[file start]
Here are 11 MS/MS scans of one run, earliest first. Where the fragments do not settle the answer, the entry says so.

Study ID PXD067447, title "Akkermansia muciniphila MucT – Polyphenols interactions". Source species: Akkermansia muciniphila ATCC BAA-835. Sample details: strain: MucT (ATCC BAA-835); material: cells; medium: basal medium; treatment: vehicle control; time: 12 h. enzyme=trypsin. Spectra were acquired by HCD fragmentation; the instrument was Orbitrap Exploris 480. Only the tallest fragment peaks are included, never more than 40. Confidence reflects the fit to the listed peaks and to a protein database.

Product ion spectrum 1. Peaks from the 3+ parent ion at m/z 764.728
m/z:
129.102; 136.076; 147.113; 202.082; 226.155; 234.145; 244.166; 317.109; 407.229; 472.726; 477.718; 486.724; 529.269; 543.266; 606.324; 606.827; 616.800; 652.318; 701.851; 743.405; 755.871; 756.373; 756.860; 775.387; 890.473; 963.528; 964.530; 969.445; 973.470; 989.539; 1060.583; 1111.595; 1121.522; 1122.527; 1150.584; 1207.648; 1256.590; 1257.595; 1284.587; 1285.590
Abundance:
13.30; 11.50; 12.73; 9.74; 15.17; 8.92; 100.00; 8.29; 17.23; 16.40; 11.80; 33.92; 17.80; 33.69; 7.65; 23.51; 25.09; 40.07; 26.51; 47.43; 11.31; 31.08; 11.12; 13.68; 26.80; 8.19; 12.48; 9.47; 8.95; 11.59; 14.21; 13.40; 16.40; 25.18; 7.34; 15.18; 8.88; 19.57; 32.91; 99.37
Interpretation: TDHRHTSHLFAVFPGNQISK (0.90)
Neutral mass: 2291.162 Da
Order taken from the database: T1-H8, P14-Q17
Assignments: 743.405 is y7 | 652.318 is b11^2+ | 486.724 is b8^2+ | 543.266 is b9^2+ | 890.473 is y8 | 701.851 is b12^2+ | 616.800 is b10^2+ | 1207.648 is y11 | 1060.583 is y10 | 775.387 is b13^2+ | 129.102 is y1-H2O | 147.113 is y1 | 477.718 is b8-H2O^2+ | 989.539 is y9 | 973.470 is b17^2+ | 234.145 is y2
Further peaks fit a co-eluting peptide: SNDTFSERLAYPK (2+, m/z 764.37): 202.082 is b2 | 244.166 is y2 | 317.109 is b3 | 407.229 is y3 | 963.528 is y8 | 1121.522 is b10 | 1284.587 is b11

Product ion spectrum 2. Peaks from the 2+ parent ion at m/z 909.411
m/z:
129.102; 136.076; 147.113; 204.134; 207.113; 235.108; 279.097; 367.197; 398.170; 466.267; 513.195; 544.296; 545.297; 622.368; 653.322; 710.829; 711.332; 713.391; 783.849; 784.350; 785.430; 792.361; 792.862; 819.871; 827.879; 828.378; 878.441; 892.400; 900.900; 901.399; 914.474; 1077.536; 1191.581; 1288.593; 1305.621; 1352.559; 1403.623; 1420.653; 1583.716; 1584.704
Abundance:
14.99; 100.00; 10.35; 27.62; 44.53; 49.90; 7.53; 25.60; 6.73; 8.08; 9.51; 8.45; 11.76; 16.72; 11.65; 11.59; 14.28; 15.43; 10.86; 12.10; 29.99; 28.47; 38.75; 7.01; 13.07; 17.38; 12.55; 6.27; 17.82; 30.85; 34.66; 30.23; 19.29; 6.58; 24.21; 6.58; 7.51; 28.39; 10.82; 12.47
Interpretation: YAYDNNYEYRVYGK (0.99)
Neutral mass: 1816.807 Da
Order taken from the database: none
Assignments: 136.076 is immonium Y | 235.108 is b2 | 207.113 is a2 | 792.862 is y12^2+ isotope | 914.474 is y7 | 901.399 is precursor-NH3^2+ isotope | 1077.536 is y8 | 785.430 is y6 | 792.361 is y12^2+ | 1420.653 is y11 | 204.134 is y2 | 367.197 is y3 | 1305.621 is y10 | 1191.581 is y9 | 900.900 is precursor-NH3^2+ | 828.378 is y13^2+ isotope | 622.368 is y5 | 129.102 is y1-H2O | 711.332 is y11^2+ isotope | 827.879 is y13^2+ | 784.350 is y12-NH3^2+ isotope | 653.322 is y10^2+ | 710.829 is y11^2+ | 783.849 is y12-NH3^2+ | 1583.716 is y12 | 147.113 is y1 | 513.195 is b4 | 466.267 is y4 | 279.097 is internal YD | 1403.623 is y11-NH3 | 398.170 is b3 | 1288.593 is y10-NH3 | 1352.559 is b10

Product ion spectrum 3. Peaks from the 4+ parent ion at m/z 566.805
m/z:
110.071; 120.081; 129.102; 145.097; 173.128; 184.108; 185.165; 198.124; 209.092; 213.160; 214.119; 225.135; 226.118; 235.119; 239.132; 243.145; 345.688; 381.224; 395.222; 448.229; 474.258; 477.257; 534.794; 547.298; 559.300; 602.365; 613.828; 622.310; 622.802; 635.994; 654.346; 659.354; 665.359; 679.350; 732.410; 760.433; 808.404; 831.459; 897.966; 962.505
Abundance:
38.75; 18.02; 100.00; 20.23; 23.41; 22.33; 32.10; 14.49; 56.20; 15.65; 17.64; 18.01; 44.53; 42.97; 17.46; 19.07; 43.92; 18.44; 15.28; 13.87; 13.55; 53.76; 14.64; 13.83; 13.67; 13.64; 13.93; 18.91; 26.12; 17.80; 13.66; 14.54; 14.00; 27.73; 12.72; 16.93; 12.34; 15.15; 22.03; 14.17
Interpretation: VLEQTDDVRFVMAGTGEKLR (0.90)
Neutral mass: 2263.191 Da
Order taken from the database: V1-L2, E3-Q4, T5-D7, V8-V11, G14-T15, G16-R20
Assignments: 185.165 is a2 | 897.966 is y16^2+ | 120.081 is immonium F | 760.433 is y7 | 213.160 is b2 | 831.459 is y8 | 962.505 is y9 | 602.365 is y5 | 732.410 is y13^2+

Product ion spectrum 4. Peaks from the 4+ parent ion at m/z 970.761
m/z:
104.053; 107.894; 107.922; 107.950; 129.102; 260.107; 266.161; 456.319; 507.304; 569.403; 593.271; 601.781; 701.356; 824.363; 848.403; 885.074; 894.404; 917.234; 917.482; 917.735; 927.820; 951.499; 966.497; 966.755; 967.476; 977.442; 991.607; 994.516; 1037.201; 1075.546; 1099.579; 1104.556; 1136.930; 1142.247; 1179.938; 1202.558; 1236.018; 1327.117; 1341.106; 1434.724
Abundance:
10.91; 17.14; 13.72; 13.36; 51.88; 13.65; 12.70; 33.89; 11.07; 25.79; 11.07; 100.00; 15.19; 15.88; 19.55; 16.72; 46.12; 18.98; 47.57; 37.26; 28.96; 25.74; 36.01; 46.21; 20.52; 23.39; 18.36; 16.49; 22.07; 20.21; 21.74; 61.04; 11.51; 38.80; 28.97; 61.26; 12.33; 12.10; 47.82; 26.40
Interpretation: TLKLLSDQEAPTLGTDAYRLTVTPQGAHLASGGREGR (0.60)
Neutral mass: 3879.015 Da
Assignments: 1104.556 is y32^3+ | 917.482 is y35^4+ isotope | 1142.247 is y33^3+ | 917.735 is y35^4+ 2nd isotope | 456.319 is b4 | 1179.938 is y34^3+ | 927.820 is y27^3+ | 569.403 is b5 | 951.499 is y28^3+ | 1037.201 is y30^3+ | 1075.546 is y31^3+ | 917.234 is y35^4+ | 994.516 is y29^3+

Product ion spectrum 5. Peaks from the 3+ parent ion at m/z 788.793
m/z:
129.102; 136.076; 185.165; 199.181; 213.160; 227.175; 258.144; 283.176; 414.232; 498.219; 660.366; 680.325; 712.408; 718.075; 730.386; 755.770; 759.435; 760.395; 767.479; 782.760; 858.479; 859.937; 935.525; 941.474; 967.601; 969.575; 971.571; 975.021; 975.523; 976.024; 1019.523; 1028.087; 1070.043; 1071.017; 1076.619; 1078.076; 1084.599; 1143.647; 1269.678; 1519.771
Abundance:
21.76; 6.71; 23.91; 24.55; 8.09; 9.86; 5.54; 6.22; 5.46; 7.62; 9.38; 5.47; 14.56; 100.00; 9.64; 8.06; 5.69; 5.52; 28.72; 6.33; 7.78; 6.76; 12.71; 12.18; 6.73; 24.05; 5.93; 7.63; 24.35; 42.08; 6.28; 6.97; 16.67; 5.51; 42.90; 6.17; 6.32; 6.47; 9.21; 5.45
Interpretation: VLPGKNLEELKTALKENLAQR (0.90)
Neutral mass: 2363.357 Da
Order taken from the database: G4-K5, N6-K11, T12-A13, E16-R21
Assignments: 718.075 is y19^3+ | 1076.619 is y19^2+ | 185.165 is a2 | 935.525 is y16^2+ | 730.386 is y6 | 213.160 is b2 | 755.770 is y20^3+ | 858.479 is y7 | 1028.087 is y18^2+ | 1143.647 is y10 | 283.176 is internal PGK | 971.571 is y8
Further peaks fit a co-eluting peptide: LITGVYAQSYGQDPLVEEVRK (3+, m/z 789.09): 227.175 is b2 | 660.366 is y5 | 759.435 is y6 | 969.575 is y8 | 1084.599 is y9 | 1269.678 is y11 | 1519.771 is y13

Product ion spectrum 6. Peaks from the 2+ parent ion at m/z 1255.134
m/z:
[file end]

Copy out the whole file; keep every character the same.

Here are 11 MS/MS scans of one run, earliest first. Where the fragments do not settle the answer, the entry says so.

Study ID PXD067447, title "Akkermansia muciniphila MucT – Polyphenols interactions". Source species: Akkermansia muciniphila ATCC BAA-835. Sample details: strain: MucT (ATCC BAA-835); material: cells; medium: basal medium; treatment: vehicle control; time: 12 h. enzyme=trypsin. Spectra were acquired by HCD fragmentation; the instrument was Orbitrap Exploris 480. Only the tallest fragment peaks are included, never more than 40. Confidence reflects the fit to the listed peaks and to a protein database.

Product ion spectrum 1. Peaks from the 3+ parent ion at m/z 764.728
m/z:
129.102; 136.076; 147.113; 202.082; 226.155; 234.145; 244.166; 317.109; 407.229; 472.726; 477.718; 486.724; 529.269; 543.266; 606.324; 606.827; 616.800; 652.318; 701.851; 743.405; 755.871; 756.373; 756.860; 775.387; 890.473; 963.528; 964.530; 969.445; 973.470; 989.539; 1060.583; 1111.595; 1121.522; 1122.527; 1150.584; 1207.648; 1256.590; 1257.595; 1284.587; 1285.590
Abundance:
13.30; 11.50; 12.73; 9.74; 15.17; 8.92; 100.00; 8.29; 17.23; 16.40; 11.80; 33.92; 17.80; 33.69; 7.65; 23.51; 25.09; 40.07; 26.51; 47.43; 11.31; 31.08; 11.12; 13.68; 26.80; 8.19; 12.48; 9.47; 8.95; 11.59; 14.21; 13.40; 16.40; 25.18; 7.34; 15.18; 8.88; 19.57; 32.91; 99.37
Interpretation: TDHRHTSHLFAVFPGNQISK (0.90)
Neutral mass: 2291.162 Da
Order taken from the database: T1-H8, P14-Q17
Assignments: 743.405 is y7 | 652.318 is b11^2+ | 486.724 is b8^2+ | 543.266 is b9^2+ | 890.473 is y8 | 701.851 is b12^2+ | 616.800 is b10^2+ | 1207.648 is y11 | 1060.583 is y10 | 775.387 is b13^2+ | 129.102 is y1-H2O | 147.113 is y1 | 477.718 is b8-H2O^2+ | 989.539 is y9 | 973.470 is b17^2+ | 234.145 is y2
Further peaks fit a co-eluting peptide: SNDTFSERLAYPK (2+, m/z 764.37): 202.082 is b2 | 244.166 is y2 | 317.109 is b3 | 407.229 is y3 | 963.528 is y8 | 1121.522 is b10 | 1284.587 is b11

Product ion spectrum 2. Peaks from the 2+ parent ion at m/z 909.411
m/z:
129.102; 136.076; 147.113; 204.134; 207.113; 235.108; 279.097; 367.197; 398.170; 466.267; 513.195; 544.296; 545.297; 622.368; 653.322; 710.829; 711.332; 713.391; 783.849; 784.350; 785.430; 792.361; 792.862; 819.871; 827.879; 828.378; 878.441; 892.400; 900.900; 901.399; 914.474; 1077.536; 1191.581; 1288.593; 1305.621; 1352.559; 1403.623; 1420.653; 1583.716; 1584.704
Abundance:
14.99; 100.00; 10.35; 27.62; 44.53; 49.90; 7.53; 25.60; 6.73; 8.08; 9.51; 8.45; 11.76; 16.72; 11.65; 11.59; 14.28; 15.43; 10.86; 12.10; 29.99; 28.47; 38.75; 7.01; 13.07; 17.38; 12.55; 6.27; 17.82; 30.85; 34.66; 30.23; 19.29; 6.58; 24.21; 6.58; 7.51; 28.39; 10.82; 12.47
Interpretation: YAYDNNYEYRVYGK (0.99)
Neutral mass: 1816.807 Da
Order taken from the database: none
Assignments: 136.076 is immonium Y | 235.108 is b2 | 207.113 is a2 | 792.862 is y12^2+ isotope | 914.474 is y7 | 901.399 is precursor-NH3^2+ isotope | 1077.536 is y8 | 785.430 is y6 | 792.361 is y12^2+ | 1420.653 is y11 | 204.134 is y2 | 367.197 is y3 | 1305.621 is y10 | 1191.581 is y9 | 900.900 is precursor-NH3^2+ | 828.378 is y13^2+ isotope | 622.368 is y5 | 129.102 is y1-H2O | 711.332 is y11^2+ isotope | 827.879 is y13^2+ | 784.350 is y12-NH3^2+ isotope | 653.322 is y10^2+ | 710.829 is y11^2+ | 783.849 is y12-NH3^2+ | 1583.716 is y12 | 147.113 is y1 | 513.195 is b4 | 466.267 is y4 | 279.097 is internal YD | 1403.623 is y11-NH3 | 398.170 is b3 | 1288.593 is y10-NH3 | 1352.559 is b10

Product ion spectrum 3. Peaks from the 4+ parent ion at m/z 566.805
m/z:
110.071; 120.081; 129.102; 145.097; 173.128; 184.108; 185.165; 198.124; 209.092; 213.160; 214.119; 225.135; 226.118; 235.119; 239.132; 243.145; 345.688; 381.224; 395.222; 448.229; 474.258; 477.257; 534.794; 547.298; 559.300; 602.365; 613.828; 622.310; 622.802; 635.994; 654.346; 659.354; 665.359; 679.350; 732.410; 760.433; 808.404; 831.459; 897.966; 962.505
Abundance:
38.75; 18.02; 100.00; 20.23; 23.41; 22.33; 32.10; 14.49; 56.20; 15.65; 17.64; 18.01; 44.53; 42.97; 17.46; 19.07; 43.92; 18.44; 15.28; 13.87; 13.55; 53.76; 14.64; 13.83; 13.67; 13.64; 13.93; 18.91; 26.12; 17.80; 13.66; 14.54; 14.00; 27.73; 12.72; 16.93; 12.34; 15.15; 22.03; 14.17
Interpretation: VLEQTDDVRFVMAGTGEKLR (0.90)
Neutral mass: 2263.191 Da
Order taken from the database: V1-L2, E3-Q4, T5-D7, V8-V11, G14-T15, G16-R20
Assignments: 185.165 is a2 | 897.966 is y16^2+ | 120.081 is immonium F | 760.433 is y7 | 213.160 is b2 | 831.459 is y8 | 962.505 is y9 | 602.365 is y5 | 732.410 is y13^2+

Product ion spectrum 4. Peaks from the 4+ parent ion at m/z 970.761
m/z:
104.053; 107.894; 107.922; 107.950; 129.102; 260.107; 266.161; 456.319; 507.304; 569.403; 593.271; 601.781; 701.356; 824.363; 848.403; 885.074; 894.404; 917.234; 917.482; 917.735; 927.820; 951.499; 966.497; 966.755; 967.476; 977.442; 991.607; 994.516; 1037.201; 1075.546; 1099.579; 1104.556; 1136.930; 1142.247; 1179.938; 1202.558; 1236.018; 1327.117; 1341.106; 1434.724
Abundance:
10.91; 17.14; 13.72; 13.36; 51.88; 13.65; 12.70; 33.89; 11.07; 25.79; 11.07; 100.00; 15.19; 15.88; 19.55; 16.72; 46.12; 18.98; 47.57; 37.26; 28.96; 25.74; 36.01; 46.21; 20.52; 23.39; 18.36; 16.49; 22.07; 20.21; 21.74; 61.04; 11.51; 38.80; 28.97; 61.26; 12.33; 12.10; 47.82; 26.40
Interpretation: TLKLLSDQEAPTLGTDAYRLTVTPQGAHLASGGREGR (0.60)
Neutral mass: 3879.015 Da
Assignments: 1104.556 is y32^3+ | 917.482 is y35^4+ isotope | 1142.247 is y33^3+ | 917.735 is y35^4+ 2nd isotope | 456.319 is b4 | 1179.938 is y34^3+ | 927.820 is y27^3+ | 569.403 is b5 | 951.499 is y28^3+ | 1037.201 is y30^3+ | 1075.546 is y31^3+ | 917.234 is y35^4+ | 994.516 is y29^3+

Product ion spectrum 5. Peaks from the 3+ parent ion at m/z 788.793
m/z:
129.102; 136.076; 185.165; 199.181; 213.160; 227.175; 258.144; 283.176; 414.232; 498.219; 660.366; 680.325; 712.408; 718.075; 730.386; 755.770; 759.435; 760.395; 767.479; 782.760; 858.479; 859.937; 935.525; 941.474; 967.601; 969.575; 971.571; 975.021; 975.523; 976.024; 1019.523; 1028.087; 1070.043; 1071.017; 1076.619; 1078.076; 1084.599; 1143.647; 1269.678; 1519.771
Abundance:
21.76; 6.71; 23.91; 24.55; 8.09; 9.86; 5.54; 6.22; 5.46; 7.62; 9.38; 5.47; 14.56; 100.00; 9.64; 8.06; 5.69; 5.52; 28.72; 6.33; 7.78; 6.76; 12.71; 12.18; 6.73; 24.05; 5.93; 7.63; 24.35; 42.08; 6.28; 6.97; 16.67; 5.51; 42.90; 6.17; 6.32; 6.47; 9.21; 5.45
Interpretation: VLPGKNLEELKTALKENLAQR (0.90)
Neutral mass: 2363.357 Da
Order taken from the database: G4-K5, N6-K11, T12-A13, E16-R21
Assignments: 718.075 is y19^3+ | 1076.619 is y19^2+ | 185.165 is a2 | 935.525 is y16^2+ | 730.386 is y6 | 213.160 is b2 | 755.770 is y20^3+ | 858.479 is y7 | 1028.087 is y18^2+ | 1143.647 is y10 | 283.176 is internal PGK | 971.571 is y8
Further peaks fit a co-eluting peptide: LITGVYAQSYGQDPLVEEVRK (3+, m/z 789.09): 227.175 is b2 | 660.366 is y5 | 759.435 is y6 | 969.575 is y8 | 1084.599 is y9 | 1269.678 is y11 | 1519.771 is y13

Product ion spectrum 6. Peaks from the 2+ parent ion at m/z 1255.134
m/z: